I recommend checking out the book, Unconditional Parenting. This book debunks a lot of parenting methods that seem normal, preferred, or ideal and discusses how they can actually negatively affect children. It then provides alternative and effective approaches to parenting that can help you raise healthy, happy, and independent children.

You are able to put yourself first sometimes

Being able to put yourself first sometimes (sometimes being the keyword here) is a sign that you’re healing because it means you’re starting to take care of yourself.

Many children of abusive parents tend to put themselves on the back burner, giving all their time and energy to others. Meanwhile, they end up neglecting themselves.

Being able to prioritize yourself at times is crucial for your well-being. It shows you’re healing because you’re setting internal boundaries, no longer a people pleaser, and moving towards self-love.

Being able to put yourself first sometimes means you acknowledge that you are deserving of care, respect, and love.

You believe you deserve respect and are worthy of love

Adult children of abusive parents tend to struggle with their self-worth. They often think they’re not good enough or aren’t worthy of love. That’s because they were raised feeling unloved, unaccepted, and burdensome.

If you don’t think you’re worthy of love, you may tend to push others away because you fear their love. In other words, you self-sabotage.

But you deserve respect and you are worthy of love. Once you start believing that, you can start accepting it when it comes. And again, that’s a huge sign you’re healing.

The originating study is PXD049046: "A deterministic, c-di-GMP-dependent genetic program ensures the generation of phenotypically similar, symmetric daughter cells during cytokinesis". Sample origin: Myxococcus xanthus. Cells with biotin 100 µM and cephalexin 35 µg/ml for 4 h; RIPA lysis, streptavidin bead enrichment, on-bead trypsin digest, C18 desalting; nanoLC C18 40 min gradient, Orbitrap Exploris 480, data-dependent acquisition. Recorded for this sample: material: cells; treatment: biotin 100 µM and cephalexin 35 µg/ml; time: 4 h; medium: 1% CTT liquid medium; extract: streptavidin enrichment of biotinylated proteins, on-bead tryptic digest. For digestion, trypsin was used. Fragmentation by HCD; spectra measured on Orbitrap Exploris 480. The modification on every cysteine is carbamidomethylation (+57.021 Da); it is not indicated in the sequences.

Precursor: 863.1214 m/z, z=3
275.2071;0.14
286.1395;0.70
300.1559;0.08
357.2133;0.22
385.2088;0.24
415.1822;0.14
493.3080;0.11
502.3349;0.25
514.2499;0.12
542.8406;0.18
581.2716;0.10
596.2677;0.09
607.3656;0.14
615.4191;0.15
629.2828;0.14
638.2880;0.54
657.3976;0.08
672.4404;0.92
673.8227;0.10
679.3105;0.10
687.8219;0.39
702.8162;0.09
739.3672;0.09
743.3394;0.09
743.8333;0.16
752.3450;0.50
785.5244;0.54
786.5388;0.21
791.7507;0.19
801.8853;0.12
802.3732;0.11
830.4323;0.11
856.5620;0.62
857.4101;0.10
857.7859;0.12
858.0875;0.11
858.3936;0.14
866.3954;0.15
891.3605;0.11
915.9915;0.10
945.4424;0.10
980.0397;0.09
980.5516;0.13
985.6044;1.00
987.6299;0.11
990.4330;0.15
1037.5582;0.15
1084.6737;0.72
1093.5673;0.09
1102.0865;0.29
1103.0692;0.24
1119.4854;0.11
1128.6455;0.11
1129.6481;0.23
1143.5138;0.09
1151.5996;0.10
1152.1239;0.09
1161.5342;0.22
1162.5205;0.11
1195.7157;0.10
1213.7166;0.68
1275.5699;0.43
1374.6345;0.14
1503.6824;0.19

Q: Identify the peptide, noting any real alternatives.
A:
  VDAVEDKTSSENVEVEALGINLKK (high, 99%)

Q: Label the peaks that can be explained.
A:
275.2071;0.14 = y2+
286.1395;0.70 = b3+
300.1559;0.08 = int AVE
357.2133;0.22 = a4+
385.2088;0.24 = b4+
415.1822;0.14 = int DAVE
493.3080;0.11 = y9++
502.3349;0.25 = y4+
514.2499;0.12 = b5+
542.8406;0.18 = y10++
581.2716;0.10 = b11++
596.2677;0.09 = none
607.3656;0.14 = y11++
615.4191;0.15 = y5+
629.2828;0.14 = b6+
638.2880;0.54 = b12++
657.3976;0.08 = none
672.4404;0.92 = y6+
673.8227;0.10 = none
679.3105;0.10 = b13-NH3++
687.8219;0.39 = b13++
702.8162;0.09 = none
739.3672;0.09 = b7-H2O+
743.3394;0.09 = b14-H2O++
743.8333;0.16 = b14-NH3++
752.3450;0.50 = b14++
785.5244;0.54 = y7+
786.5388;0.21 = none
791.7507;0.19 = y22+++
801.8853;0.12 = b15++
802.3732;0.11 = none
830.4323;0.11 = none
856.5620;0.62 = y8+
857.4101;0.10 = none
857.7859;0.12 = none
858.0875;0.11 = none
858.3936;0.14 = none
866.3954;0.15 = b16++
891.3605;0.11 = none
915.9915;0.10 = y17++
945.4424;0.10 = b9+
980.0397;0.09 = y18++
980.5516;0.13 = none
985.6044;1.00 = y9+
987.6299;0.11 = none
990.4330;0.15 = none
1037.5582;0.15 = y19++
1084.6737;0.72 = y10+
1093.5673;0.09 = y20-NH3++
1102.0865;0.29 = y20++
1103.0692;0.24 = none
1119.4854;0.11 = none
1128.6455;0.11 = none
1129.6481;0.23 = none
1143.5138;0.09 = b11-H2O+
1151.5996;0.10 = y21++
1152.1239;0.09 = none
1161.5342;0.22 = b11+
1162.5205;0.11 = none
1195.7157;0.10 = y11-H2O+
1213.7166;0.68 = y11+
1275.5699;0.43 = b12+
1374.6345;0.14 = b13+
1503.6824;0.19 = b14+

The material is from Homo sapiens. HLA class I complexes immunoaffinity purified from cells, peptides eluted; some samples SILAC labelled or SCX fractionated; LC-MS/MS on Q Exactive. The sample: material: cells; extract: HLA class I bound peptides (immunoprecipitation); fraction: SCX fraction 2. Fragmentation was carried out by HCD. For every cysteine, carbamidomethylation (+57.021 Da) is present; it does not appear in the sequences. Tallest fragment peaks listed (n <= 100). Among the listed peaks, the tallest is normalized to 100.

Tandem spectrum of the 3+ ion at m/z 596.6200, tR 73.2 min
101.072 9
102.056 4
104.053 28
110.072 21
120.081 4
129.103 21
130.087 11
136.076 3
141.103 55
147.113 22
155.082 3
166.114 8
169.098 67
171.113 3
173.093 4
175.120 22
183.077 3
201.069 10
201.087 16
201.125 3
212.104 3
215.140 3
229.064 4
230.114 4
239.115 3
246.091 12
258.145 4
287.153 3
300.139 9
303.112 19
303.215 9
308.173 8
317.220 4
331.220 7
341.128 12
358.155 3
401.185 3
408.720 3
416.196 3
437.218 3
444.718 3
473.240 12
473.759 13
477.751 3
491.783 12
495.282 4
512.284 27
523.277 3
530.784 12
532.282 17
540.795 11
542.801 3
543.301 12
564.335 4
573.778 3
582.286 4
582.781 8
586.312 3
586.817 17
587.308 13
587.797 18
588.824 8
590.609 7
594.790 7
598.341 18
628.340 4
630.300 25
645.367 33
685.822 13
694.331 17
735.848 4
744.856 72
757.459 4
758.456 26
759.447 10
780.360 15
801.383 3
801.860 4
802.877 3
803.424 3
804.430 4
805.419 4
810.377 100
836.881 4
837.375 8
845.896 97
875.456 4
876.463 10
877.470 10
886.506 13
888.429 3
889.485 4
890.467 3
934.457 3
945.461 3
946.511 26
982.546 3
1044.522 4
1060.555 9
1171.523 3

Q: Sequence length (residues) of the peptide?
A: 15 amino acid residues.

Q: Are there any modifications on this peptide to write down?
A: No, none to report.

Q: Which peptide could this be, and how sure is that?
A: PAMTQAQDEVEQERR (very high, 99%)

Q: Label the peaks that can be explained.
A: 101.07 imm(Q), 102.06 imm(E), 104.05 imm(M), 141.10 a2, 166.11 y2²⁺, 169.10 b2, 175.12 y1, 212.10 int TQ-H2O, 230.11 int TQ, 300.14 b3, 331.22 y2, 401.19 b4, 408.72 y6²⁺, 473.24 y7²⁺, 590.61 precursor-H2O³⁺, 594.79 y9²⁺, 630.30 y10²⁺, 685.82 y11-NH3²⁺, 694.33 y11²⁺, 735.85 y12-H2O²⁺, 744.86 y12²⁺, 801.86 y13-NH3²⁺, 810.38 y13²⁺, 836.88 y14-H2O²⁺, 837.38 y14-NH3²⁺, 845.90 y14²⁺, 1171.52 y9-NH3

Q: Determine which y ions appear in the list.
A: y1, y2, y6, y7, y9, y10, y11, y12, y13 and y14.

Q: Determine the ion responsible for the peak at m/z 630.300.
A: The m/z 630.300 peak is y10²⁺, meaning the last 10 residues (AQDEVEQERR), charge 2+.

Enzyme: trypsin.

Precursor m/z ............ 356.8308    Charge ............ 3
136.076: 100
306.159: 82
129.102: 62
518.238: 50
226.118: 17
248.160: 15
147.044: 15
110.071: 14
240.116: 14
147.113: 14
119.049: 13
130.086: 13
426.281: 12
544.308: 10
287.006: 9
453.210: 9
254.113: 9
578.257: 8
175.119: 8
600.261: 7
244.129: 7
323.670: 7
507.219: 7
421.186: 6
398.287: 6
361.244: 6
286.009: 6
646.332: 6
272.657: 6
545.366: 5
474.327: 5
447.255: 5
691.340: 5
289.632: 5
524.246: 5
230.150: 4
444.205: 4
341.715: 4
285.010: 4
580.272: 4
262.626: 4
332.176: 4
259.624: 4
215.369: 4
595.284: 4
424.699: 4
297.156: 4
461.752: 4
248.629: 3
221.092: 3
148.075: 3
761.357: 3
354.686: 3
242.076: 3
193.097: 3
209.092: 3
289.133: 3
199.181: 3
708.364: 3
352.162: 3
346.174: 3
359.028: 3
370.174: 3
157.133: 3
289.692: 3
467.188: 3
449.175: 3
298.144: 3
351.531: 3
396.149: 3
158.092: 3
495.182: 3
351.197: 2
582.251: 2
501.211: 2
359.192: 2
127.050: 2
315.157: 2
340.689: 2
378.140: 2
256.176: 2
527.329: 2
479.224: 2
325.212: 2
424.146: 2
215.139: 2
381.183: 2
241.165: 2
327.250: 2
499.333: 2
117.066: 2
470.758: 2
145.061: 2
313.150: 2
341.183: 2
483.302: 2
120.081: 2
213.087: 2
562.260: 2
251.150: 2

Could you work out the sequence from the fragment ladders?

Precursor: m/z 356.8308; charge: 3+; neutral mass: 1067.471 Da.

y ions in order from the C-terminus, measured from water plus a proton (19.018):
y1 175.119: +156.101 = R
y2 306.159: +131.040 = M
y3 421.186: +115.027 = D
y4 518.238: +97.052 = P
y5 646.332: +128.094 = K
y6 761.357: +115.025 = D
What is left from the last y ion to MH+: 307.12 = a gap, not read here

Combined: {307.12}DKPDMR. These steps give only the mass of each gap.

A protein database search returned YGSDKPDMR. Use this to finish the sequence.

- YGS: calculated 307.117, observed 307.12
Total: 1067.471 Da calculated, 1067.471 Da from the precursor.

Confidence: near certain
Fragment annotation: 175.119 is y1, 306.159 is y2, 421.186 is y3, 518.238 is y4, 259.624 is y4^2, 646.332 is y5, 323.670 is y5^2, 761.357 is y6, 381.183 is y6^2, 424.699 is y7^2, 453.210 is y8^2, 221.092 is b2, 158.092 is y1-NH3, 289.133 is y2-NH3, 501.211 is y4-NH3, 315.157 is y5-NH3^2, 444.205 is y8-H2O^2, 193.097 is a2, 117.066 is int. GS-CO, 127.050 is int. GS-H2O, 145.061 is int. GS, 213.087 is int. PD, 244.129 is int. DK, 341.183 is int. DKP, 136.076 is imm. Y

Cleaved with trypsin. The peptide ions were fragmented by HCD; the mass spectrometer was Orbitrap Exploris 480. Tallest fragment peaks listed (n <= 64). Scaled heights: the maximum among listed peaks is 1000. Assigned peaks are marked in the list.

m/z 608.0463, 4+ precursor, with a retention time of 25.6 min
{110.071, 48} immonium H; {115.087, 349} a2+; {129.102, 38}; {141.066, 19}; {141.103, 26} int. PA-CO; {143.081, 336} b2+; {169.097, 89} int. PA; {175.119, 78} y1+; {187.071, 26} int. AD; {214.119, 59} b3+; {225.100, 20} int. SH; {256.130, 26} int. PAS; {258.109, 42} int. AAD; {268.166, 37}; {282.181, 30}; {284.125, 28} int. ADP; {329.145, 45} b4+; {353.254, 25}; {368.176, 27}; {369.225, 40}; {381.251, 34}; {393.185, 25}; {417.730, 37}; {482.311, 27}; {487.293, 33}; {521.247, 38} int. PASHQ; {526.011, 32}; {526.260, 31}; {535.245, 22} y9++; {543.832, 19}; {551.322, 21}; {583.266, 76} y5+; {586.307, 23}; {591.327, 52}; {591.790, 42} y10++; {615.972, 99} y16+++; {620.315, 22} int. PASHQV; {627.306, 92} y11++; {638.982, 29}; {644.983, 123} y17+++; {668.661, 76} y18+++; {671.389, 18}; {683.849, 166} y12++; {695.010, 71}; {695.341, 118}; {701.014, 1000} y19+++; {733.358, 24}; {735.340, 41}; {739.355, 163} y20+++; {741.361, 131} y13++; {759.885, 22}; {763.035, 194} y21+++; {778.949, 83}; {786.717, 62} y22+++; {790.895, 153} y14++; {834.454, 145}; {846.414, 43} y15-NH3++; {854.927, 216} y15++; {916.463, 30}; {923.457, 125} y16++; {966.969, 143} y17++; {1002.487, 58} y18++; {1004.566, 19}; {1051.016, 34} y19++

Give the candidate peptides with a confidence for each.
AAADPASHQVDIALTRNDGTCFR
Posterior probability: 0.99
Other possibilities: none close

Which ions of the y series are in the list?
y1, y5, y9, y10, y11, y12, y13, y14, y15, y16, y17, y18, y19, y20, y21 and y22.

You are able to see the bright side of difficult situations

Some abuse victims have a pretty pessimistic view of life and the world in general. They may tend to think everything is pointless or useless.

And when you’ve been constantly hurt by the people who were meant to protect and love you unconditionally, it’s understandable how that mindset developed.

Healing means changing that mindset. It means being able to see the bright side of various situations no matter how grim or difficult they may be.

One of the first steps to that is to find strength in your own trauma. If you can see the positives to your negative experiences, you can face almost anything.

Another sure sign of healing is being able to feel grateful. It might seem outrageous when you’ve suffered so much. But if you can be grateful during hard and painful times, not only are you healing, but you’re also thriving.

You have hope in yourself and the future

Many abuse victims have a foreshortened sense of the future. They live life without knowing where they’re going, with no hope for themselves or the future. It’s like they’re on autopilot, floating through life day by day.

Hopelessness is a common effect and hope might seem nonexistent. But once you start having hope, you are healing.

You may look forward to the future, realizing that there’s more you can accomplish, achieve, pursue, and dream of. You may live with the hope of healing more and living your best life. Basically, you believe in all the wonderful possibilities life and yourself have to offer.